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Yahoo News, 10 March 2014

Americans are boarding public buses,
trains and subways in greater numbers than any time since the suburbs began

Nearly 10.7 billion trips in 2013, to
be precise – the highest total since 1956, according to ridership data reported
by transit systems nationally and released Monday by the American Public
Transportation Association.

Transit ridership has now fully
recovered from a dip caused by the Great Recession. With services restored
following economy-driven cutbacks, ridership numbers appear set to continue
what had been a steady increase.

"People are making a fundamental
shift to having options" aside from a car in how they get around, said
Michael Melaniphy, president and CEO of the public transportation association.
"This is a long-term trend. This isn't just a blip."

Expanding bus and train networks help
spur the growth.

Ridership on Los Angeles County
Metropolitan Transportation Authority light-rail trains increased six percent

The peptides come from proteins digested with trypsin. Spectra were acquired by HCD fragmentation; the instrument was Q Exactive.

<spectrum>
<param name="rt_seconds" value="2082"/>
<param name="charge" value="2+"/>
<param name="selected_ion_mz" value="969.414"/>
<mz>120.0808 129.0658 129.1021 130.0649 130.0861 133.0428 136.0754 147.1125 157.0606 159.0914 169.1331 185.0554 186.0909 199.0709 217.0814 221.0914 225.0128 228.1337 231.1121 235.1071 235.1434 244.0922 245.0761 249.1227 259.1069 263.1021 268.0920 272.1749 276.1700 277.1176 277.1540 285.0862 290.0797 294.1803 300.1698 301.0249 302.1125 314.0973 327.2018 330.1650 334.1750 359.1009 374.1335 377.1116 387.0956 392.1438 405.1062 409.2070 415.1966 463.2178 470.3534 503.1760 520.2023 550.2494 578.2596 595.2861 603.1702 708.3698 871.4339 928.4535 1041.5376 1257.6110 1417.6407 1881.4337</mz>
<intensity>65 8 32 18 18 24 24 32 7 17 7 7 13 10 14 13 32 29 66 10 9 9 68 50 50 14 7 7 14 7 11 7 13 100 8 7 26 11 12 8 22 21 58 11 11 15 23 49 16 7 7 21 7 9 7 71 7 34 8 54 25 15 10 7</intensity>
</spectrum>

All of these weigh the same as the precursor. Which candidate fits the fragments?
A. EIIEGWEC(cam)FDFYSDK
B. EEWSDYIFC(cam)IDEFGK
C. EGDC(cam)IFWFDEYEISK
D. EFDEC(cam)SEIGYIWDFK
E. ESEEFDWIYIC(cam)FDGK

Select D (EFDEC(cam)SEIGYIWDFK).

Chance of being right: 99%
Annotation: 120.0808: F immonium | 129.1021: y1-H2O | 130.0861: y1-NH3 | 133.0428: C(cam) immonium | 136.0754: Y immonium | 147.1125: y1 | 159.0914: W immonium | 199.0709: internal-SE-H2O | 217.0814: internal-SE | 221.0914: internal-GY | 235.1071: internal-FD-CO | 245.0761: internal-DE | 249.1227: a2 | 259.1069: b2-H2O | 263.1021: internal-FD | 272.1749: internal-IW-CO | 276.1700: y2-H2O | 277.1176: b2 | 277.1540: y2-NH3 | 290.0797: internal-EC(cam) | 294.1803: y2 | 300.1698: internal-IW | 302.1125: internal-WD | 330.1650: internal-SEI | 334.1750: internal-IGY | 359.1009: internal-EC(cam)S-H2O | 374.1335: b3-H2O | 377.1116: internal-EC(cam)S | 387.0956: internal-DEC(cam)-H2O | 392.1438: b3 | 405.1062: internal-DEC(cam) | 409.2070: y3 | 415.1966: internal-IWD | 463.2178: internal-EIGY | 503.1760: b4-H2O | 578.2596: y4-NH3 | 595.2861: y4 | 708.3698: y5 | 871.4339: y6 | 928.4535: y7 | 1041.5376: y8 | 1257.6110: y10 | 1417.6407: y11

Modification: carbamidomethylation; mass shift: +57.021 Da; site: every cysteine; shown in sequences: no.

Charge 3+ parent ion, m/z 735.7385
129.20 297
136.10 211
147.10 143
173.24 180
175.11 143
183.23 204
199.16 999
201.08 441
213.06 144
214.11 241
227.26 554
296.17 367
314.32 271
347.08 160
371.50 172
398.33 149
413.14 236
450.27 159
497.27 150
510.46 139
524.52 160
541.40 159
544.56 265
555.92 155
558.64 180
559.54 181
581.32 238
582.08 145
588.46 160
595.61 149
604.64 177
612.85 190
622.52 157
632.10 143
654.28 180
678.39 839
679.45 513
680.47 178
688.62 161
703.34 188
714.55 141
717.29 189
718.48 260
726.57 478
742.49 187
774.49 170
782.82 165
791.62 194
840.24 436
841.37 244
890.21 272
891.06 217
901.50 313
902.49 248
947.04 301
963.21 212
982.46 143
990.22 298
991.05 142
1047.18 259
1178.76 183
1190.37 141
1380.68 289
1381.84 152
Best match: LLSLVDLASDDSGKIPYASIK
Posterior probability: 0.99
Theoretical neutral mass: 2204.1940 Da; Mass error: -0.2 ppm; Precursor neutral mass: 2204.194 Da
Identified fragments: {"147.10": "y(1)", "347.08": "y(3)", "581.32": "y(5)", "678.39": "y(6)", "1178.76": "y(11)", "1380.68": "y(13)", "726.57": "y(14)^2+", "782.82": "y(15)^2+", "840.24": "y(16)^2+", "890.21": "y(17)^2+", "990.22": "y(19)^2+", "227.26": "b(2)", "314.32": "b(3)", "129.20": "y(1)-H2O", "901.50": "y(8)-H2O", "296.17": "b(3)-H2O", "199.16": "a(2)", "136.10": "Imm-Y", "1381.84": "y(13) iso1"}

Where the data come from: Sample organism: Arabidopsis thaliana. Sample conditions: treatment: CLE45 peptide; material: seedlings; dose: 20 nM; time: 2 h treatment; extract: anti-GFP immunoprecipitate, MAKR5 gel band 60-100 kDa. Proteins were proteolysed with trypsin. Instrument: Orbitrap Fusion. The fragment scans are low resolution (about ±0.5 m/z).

over 2012, as the public took advantage of an expanded network of lines.
Overall, LA Metro gained nine million trips to reach 478 million in 2013, the
transportation association said. Among the other transit systems in California
with record ridership was the Caltrain commuter rail service that connects San
Francisco with Silicon Valley.

Houston, which has been more notable
for its sprawl than its public transportation offerings, had a large ridership
gain. So did Seattle, Miami, Denver and San Diego. The New York area's behemoth
transit network saw the greatest gain, accounting for one in three trips

Transit advocates argue that the
public increasingly values the ability to get around without a car. They offer
as evidence the nation's urban shift and the movement to concentrate new
development around transit hubs.

"People want to work and live along transit
lines," Melaniphy said. "Businesses, universities and housing are all
moving along those corridors."